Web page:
The start of a new school year is an exciting time for students and families. It is also an exciting time for the education sector.
We have a lot to be proud of here in British Columbia. Student outcomes continue to improve. Today 15 percent more students are graduating than in 2001. BC’s education system is ranked first in the English-speaking world for outcomes in reading, science and mathematics. Students are finding success in music, in academics, in sports and in every subject in between.
But we have to remember our world is changing. Rather than rest on accomplishments—we need to build on our success to make sure your child’s education remains among the best in the world. BC’s new curriculum is how we are going to do that.
Our new curriculum will still teach students the basics—reading, writing and math, but in a way that connects them to collaboration, communication and critical thinking skills, which are so important after high school. These are the core skills universities, colleges and employers tell us they are looking for. We are also bringing a new core skill into schools—coding, which teaches students the critical thinking and logical approach crucial for success in tech careers and in almost every other field. We are providing $6 million for teacher training and technology purchases for schools to bring coding and the new curriculum to life.
During the last school year, we introduced draft new curriculum for Kindergarten to Grade 9. This year, that curriculum will be fully implemented and draft curriculum will be available for Grades 10–12. Teachers will have the option to provide feedback and use this draft curriculum in their classrooms.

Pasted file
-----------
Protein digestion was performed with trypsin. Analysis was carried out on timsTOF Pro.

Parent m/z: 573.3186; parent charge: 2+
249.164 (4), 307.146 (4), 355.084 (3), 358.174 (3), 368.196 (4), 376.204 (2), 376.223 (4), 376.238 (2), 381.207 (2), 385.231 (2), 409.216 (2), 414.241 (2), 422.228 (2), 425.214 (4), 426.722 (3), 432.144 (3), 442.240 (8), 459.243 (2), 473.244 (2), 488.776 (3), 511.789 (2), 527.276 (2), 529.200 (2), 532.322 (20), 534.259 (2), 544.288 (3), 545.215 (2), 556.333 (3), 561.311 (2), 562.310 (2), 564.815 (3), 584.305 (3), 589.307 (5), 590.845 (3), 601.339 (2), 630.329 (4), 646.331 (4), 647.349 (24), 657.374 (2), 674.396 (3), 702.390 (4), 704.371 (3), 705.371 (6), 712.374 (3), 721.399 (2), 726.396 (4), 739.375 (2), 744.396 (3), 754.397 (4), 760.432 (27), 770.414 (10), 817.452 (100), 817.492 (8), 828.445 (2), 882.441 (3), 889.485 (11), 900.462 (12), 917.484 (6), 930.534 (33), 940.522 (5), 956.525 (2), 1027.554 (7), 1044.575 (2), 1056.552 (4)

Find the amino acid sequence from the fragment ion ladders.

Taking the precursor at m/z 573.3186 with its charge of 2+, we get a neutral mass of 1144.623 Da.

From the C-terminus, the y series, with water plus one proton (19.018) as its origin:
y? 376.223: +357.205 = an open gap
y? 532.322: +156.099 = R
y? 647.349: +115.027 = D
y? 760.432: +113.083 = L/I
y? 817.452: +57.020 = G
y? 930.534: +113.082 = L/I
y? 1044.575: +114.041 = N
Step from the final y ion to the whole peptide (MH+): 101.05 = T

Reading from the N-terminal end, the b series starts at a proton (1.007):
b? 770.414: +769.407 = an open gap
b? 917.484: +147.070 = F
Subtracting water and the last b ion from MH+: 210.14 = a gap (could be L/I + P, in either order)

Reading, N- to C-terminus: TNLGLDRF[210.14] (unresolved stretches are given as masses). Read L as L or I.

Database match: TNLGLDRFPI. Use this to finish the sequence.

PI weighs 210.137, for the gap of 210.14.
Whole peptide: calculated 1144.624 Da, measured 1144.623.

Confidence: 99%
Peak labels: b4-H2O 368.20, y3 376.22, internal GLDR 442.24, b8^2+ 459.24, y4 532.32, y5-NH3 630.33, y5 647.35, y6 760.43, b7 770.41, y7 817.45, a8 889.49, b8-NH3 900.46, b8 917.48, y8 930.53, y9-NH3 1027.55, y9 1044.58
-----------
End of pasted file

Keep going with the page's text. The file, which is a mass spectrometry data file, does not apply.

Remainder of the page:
While we call it “new” curriculum, it is also a reflection of what has been happening in our classrooms for years. It is the kind of innovation in action that I have seen first-hand, through visits to more than 30 school districts last year.
Changes are also being made to the graduation program. Provincial exams in two core subjects will now be written between Grades 10 and 12, testing the bedrock skills of success—literacy and math. These are the core skills that cut across every subject and are what universities and colleges look at during admissions. And in science and social studies, there will be rigorous classroom-based exams, assessments, tests and projects to measure student progress.
Finally, over the coming months we will ask parents like you how you want to hear about your child’s progress in the classroom so you can have input on any changes. We will reach out directly later this fall.
Your children will graduate into a changing and exciting world—and the new curriculum will help make sure they are prepared to meet that future head-on and are equipped for success no matter which path they choose.
For more details on our curriculum, please visit http://www.curriculum.gov.bc.ca.
Minister of Education